rons are firing in synchronized patterns, trading
signals. How those signals give rise to the larger
patterns revealed by fMRI remains mysterious.
“There are ridiculously simple questions about
the cortex that we can’t answer at all,” says Clay
Reid, a former colleague of Jeff Lichtman’s at Har-
vard who moved to the Allen Institute in .
Reid has come to Seattle hoping to answer
some of those questions with a grand series of
experiments he and his colleagues call Mind-
Scope. Their goal is to understand how a large
TO SEE THE BRAIN, SCIENTISTS AT STANFORD UNIVERSITY
BEGIN BY MAKING IT AS TRANSPARENT AS A GLASS MARBLE.
For more on the mind, tune in to the
third season of Brain Games, premiering
in January on the National Geographic
Channel. Check local listings.
NO ROOM FOR ERROR
Removing brain tumors is a risky procedure—
surgeons need to excise as much of a tumor as
possible without destroying neurons essential for
functions such as speech, sight, and memory or
the connective fibers between them. David Fortin
(at center right), a neurosurgeon at the Université de
Sherbrooke in Canada, relies on a high-resolution
map of a patient’s brain to avoid mishaps.
A GUIDED HAND
Scans of one of Fortin’s patients
revealed that a tumor (red, above)
had grown into a region controlling
the movement of hands and feet.
As he removed parts of the tumor
(left), Fortin applied current to the
region to determine if neighboring
neurons were critical for move-
ment. “There was a lot of motor
function still active in this patient,”
says Maxime Descoteaux, one of
the Université de Sherbrooke
scientists who made the brain scan.
“So the surgeon in this case was
more conservative than aggressive.”
MAXIME DESCOTEAUX AND MAXIME CHAMBERLAND, SHERBROOKE CONNECTIVITY
IMAGING LAB, UNIVERSITÉ DE SHERBROOKE (TOP)
Seeing the Brain
number of neurons carry out a complex task.
The function Reid and his colleagues have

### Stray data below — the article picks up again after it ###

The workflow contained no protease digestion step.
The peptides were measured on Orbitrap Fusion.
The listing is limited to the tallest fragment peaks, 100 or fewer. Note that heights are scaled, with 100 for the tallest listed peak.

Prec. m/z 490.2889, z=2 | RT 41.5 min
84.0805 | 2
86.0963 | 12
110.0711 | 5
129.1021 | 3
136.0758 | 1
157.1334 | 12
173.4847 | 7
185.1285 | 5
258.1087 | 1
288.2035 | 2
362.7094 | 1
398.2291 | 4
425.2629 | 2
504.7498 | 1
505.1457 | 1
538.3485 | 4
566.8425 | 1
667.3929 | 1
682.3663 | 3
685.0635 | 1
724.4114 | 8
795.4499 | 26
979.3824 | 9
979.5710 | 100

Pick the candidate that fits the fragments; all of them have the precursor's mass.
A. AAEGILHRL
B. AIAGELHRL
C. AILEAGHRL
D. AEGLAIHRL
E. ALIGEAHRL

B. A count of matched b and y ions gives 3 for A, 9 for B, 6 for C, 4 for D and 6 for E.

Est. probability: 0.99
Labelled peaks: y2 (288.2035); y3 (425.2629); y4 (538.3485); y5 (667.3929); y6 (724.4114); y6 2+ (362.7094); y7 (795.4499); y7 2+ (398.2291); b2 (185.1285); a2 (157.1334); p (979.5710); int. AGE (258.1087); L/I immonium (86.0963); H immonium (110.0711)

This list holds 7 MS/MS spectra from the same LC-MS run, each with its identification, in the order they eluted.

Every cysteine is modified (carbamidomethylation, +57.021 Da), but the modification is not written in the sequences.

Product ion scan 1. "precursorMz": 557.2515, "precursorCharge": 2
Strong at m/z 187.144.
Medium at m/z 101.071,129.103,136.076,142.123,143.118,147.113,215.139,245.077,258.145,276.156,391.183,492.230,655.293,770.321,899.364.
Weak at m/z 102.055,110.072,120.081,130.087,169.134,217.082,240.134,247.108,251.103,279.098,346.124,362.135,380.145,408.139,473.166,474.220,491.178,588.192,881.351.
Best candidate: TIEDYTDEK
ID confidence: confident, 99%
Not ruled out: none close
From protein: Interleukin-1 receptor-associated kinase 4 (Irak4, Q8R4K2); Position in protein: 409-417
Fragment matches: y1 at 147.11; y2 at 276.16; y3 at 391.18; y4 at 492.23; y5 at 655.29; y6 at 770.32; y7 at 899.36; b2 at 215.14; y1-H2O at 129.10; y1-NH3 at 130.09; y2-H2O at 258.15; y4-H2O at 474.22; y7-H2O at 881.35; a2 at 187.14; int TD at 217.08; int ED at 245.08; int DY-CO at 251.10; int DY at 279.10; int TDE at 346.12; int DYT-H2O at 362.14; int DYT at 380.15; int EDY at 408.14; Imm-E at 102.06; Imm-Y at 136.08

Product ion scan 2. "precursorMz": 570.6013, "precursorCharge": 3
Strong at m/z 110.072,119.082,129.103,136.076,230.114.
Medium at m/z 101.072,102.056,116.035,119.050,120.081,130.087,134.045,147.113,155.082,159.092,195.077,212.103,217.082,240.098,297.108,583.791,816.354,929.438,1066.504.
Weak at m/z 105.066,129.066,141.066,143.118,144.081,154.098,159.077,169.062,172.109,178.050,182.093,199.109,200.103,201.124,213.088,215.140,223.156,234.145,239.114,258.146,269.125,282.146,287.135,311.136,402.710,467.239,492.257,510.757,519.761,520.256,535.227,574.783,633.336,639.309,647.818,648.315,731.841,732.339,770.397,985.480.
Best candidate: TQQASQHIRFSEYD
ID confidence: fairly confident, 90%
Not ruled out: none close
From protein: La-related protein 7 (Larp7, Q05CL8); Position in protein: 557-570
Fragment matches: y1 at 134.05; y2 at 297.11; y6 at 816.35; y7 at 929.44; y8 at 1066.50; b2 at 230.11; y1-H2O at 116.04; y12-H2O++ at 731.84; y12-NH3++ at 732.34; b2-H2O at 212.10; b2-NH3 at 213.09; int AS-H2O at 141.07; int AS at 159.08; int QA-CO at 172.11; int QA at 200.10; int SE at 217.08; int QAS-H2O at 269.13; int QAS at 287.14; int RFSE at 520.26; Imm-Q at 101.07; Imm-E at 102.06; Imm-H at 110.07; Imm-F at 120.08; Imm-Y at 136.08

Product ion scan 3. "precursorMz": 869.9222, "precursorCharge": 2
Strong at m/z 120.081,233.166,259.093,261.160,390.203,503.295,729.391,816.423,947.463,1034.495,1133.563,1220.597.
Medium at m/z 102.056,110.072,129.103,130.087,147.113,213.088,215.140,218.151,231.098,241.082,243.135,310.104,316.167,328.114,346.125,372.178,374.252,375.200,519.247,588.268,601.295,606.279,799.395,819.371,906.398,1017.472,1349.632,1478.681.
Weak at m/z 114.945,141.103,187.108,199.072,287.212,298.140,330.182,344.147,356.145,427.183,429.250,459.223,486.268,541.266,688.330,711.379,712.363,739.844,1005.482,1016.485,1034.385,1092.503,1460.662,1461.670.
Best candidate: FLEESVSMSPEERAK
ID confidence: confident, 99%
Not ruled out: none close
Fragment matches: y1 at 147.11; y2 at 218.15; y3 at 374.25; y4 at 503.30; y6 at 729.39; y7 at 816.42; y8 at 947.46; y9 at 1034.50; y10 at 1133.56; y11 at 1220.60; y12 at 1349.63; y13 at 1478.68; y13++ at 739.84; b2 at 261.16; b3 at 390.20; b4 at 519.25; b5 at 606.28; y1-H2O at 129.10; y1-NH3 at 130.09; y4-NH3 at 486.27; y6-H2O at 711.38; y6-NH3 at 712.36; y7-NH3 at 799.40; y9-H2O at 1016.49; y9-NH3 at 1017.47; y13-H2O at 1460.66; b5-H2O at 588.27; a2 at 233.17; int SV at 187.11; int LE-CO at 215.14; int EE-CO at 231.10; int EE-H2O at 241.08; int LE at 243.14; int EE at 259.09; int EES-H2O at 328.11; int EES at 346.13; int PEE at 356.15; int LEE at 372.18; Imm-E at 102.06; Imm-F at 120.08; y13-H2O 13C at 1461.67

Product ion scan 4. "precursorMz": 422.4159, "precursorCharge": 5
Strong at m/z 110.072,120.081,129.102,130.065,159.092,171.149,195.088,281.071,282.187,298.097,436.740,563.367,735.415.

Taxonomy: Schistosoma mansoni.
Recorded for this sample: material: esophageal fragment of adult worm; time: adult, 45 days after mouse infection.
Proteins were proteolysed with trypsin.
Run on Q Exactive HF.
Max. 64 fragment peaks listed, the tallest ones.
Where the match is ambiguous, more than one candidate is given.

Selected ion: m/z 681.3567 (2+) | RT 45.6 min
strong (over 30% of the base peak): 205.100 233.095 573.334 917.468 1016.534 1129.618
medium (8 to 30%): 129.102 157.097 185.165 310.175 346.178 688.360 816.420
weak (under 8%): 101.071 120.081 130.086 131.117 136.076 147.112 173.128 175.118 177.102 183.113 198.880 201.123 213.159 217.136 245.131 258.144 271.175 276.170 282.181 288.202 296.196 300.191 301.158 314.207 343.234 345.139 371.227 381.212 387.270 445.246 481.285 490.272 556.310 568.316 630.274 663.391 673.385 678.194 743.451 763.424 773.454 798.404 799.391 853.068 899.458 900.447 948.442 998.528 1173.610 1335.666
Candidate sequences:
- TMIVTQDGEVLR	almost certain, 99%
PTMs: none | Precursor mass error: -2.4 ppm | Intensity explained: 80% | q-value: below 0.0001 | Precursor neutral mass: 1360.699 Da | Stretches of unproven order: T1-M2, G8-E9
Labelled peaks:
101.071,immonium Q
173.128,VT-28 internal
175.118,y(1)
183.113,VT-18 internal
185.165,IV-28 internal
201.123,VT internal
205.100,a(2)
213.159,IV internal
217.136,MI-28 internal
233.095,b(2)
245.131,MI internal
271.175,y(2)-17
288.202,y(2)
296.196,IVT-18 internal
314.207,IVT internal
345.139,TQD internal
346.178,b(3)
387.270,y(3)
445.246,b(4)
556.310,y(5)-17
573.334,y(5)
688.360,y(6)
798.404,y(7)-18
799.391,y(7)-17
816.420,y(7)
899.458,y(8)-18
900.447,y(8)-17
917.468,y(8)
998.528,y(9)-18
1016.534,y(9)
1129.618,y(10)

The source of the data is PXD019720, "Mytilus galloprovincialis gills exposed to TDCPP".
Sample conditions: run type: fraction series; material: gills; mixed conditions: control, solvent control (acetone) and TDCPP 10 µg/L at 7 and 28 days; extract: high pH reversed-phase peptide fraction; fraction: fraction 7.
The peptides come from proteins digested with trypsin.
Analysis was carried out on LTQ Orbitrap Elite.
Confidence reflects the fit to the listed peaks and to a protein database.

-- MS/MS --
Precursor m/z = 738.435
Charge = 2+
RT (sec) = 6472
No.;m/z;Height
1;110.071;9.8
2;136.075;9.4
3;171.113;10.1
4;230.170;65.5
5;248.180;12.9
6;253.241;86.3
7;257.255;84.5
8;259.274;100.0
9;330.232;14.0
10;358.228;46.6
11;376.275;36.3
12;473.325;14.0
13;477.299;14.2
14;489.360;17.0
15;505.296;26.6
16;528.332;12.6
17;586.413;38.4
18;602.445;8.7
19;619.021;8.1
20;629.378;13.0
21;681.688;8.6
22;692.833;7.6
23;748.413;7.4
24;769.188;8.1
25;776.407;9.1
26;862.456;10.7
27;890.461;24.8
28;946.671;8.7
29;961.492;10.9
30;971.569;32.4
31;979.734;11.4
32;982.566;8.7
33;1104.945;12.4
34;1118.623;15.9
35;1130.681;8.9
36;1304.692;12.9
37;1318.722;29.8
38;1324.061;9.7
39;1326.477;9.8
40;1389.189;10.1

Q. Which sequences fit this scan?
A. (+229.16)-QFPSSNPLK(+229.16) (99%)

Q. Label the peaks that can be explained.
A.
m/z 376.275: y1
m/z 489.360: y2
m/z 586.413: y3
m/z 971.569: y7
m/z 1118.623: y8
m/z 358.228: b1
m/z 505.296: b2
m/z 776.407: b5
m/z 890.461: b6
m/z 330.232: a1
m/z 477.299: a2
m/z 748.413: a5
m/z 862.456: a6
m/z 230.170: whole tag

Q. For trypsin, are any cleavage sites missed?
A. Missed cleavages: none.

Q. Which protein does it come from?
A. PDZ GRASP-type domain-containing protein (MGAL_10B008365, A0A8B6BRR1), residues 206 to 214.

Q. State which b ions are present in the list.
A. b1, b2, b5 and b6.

chosen to decipher is vision. Scientists have been
investigating how we see for decades, but they’ve
been able to study it only piecemeal. A neuro-
scientist might place an electrode in the region
of a mouse’s brain involved in visual perception
and then note whether nearby neurons fire when
the animal sees a particular image.
This approach has allowed scientists to map
regions of the visual brain that specialize in dif-
ferent tasks, such as detecting the edges of an
object or perceiving brightness. But scientists
haven’t been able to see all those regions work
together at once—to learn how the million or
so neurons in the visual regions of a mouse’s
brain instantly put information together into the
image of a cat.
Reid and his colleagues are setting out to solve
that problem by engineering mice so that their
visual neurons will release flashes of light when
they fire. The flashes record the neural activity
when a mouse sees a specific object, be it a cat, a
snake, or an appealing piece of cheese. The scien-
tists can then compile the data to create massive
mathematical models of vision. If the models are
accurate, the researchers will be able to literally
read the mind of a mouse.
“Our goal is to reconstruct what the mouse
sees,” says Reid. “And I think we can do it.”
Reid’s research on mouse vision is another
step toward neuroscience’s ultimate goal: a com-
prehensive view of how this vastly complicated
organ really works—what the scientists I talked
to call a theory of the brain. Such a grand vision
is still a long way off, and for the most part, the
search for it has yet to change the way doctors
treat patients. But there is one line of research—
brain-machine interfaces—where the mapping
of the mind has started to change people’s lives.
When she was 43 years old, Cathy Hutchin-
son suffered a massive stroke, leaving her unable
to move or speak. Lying in her bed in Massachu-
setts General Hospital, she gradually figured out
that her doctors didn’t know if she was brain-
dead or still aware. Her sister asked Hutchinson
if she could understand her. She managed to
answer by moving her eyes up on command.
“It gave me such a relief,” Hutchinson tells me
years later, “because everybody talked about
me as if I was dying.”
It is a chilly winter day at her home in eastern